In BPD, the CT may show hyperinflation, diffuse infiltrates, peri-bronchial lesions, ground glass lesions, cystic lesions, etc. This is a stark contrast with ARDS. They can have large central airway diseases like tracheobronchomalacia, or subglottic or bronchial stenosis, and even granulomas. Patients with severe BPD can have small airway structural remodeling such as mucus gland hyperplasia and clinically we will see more secretions that are not cleared well due to ciliary dysfunction. These airways have an epithelial injury, edema, smooth muscle proliferation, broncho-constriction, and hyper-reactivity. The patients with BPD also have decreased alveolarization, decreased vascular growth (i.e. fewer vessels), abnormal vascular remodeling, tone, and reactivity as well as impaired lymphatic function. As these infants age, they can have sleep-disordered breathing, diaphragm dysfunction, and chest-wall instability. In summary, BPD affects not only the lung parenchyma, but the whole respiratory unit — pulmonary vessels, lymphatics, chest wall, and diaphragm!
Yes, it seems the take home is that the patient with severe BPD who is intubated in the PICU has vastly different physiologic and radiographic lesions compared to the run-of-the-mill teenager with acute ARDS. Hence a different ventilation and oxygenation strategy is required for the intubated BPD patient in the PICU. BPD subtypes include those with parenchymal lung disease, those with vascular disease (pulmonary arterial hypertension-evaluated at least initially with an echo), and those with airways disease (tracheo-bronchomalacia-evaluated by bronchoscopy). Additionally, a single patient may have more than one BPD subtype for example 28% can have all the above 3 subtypes. (Wu K et al. AJRCC Med 2020).
Before we dive deep into management how do you evaluate the underlying lung disease in patients with severe BPD?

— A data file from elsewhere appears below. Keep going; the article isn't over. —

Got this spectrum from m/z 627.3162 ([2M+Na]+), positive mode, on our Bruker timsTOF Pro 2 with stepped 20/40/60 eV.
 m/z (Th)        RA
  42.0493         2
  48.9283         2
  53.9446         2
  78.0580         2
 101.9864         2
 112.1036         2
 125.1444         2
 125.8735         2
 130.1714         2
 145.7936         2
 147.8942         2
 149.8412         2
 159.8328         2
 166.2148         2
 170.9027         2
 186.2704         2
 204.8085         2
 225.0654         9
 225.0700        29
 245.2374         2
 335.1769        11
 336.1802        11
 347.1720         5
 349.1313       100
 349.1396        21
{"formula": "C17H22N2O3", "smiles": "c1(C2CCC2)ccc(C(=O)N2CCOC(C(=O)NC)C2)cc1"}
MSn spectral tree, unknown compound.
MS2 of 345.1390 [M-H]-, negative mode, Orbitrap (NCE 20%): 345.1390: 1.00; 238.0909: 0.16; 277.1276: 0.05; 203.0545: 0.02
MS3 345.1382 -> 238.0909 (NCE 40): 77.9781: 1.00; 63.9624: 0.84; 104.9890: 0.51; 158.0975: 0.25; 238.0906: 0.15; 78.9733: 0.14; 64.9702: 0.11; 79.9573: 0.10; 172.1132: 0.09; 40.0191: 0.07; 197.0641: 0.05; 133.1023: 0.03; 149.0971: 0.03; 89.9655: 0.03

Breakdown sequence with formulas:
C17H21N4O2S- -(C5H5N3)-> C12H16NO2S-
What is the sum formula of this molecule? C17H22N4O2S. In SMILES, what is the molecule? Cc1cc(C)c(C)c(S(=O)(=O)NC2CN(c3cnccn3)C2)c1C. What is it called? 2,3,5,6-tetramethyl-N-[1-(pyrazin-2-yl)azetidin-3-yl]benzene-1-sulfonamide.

We typically get CXR, blood gas, +/-Chest CT scan (may not require acutely), target SPO2 and PCO2, evaluate for chronic aspiration (ph probe, barium swallow, swallow study, etc.), sleep study, flexible bronchoscopy to evaluate structural airway disease as well as EKG, echocardiography, cardiac catheterization, etc may be required.
In terms of labs, lactates, BNP, and NT-pro BNP may be required on a case-by-case basis. Additionally, an Interstitial lung disease panel may also be required on a case-by-case basis. The management of the patient with severe BPD in the PICU is really a team sport, which involves the intensivist, the cardiologist, the pulmonologist, gastroenterologists, and support staff such as the speech therapist and the rehabilitation team. It also involves open discussions with family as these patients are hospitalized long term not infrequently. Family conferences at periodic intervals in collaboration with social workers can help optimize decision making, set goals of care, and allow for facilitation amongst teams.
Absolutely, it is a team sport!
Now Pradip, you mentioned the radiographic and lab evaluation of these patients who have chronic lung disease. As we think about continuous monitoring in the PICU, do you have some management pearls?
It is important to prevent hyperoxia by targeting an SPO2 of 92-94%. We also should avoid accepting an SPO2 of 90% as that can cause pulmonary hyper-vascular reactivity and these children can have marked vasospasm. We allow for permissive hypercapnia but avoid marked spikes or swings in PCO2 as long as pH is buffered. If PCO2 is chronically elevated its effect on PHTN is unclear. Elevated PCO2 may be a biomarker for severe parenchymal lung disease.
Rahul, we mentioned in the pathogenesis the abnormal vascular development in the pulmonary circuit, can you comment on the cardiopulmonary interactions seen in a patient with BPD?